|Pierson, Frederick - Fred|
Submitted to: International Rangeland Congress
Publication Type: Proceedings
Publication Acceptance Date: 7/19/1999
Publication Date: N/A
Citation: N/A Interpretive Summary: SPUR is a computer simulation model, released by ARS in 1987, designed as a tool for aiding rangeland decisions. The model predicts how vegetation, soil, surface hydrology and management activities interact and affect the landscape. Since 1987, considerable work has continued to enhance SPUR's capability to accurately represent rangeland ecosystems and response to management actions. Model improvements include: how plants compete for soil water and nutrients, how plants grow under different climates, how animals graze and affect the landscape under different grazing systems, how animals gain weight, and how soil carbon and nitrogen cycle through the ecosystem. Current activities under a USDA, ARS and NRCS cooperative effort are aimed at improving how soil and plant characteristics affect surface hydrology and erosion, how plants take up water, how snow accumulates and melts under different environments and improving the interactive usability of the model by land managers. he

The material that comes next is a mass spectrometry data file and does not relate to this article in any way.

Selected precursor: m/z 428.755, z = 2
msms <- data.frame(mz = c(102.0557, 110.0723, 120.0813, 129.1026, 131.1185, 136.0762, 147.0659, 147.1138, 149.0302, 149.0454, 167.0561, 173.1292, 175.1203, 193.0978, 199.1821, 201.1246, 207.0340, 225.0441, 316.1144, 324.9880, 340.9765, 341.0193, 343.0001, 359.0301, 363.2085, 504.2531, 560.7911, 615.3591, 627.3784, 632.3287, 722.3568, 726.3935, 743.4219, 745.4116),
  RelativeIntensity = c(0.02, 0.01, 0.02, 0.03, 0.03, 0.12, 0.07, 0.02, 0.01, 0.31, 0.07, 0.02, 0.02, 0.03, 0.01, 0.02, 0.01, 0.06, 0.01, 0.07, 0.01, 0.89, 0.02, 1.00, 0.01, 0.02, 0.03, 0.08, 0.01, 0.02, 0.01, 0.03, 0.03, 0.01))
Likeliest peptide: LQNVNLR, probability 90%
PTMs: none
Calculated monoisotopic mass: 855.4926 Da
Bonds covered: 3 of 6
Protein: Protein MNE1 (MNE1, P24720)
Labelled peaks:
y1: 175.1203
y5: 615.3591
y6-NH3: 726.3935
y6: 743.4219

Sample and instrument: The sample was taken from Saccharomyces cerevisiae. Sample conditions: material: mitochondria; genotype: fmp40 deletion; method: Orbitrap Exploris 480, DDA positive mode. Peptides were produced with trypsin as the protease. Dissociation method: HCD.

Technical Abstract: SPUR is a physically based model, released in 1987, designed as a tool for aiding rangeland management decisions. The model simulates the interactions vegetation, soil, surface hydrology and management activities. Since 1987, considerable work has continued to enhance SPUR's capability to accurately represent rangeland ecosystems and response to management actions. Modifications include: plant species competition for soil water, improved plant growth model applicable to more diverse climates, upgraded plant-anim interface to provide greater flexibility for grazing systems, addition of a cow-calf beef cattle model, and upgraded soil carbon and nitrogen cycling processes by adding the CENTURY model. Current activities under a USDA, AR and NRCS cooperative effort are aimed at incorporating the physically based surface hydrology and erosion technology available through WEPP, strengthen the plant-hydrology linkage, updating the evapotranspiration and snow hydrology modules, upgrading the climate generator, and developing a comprehensive user interface.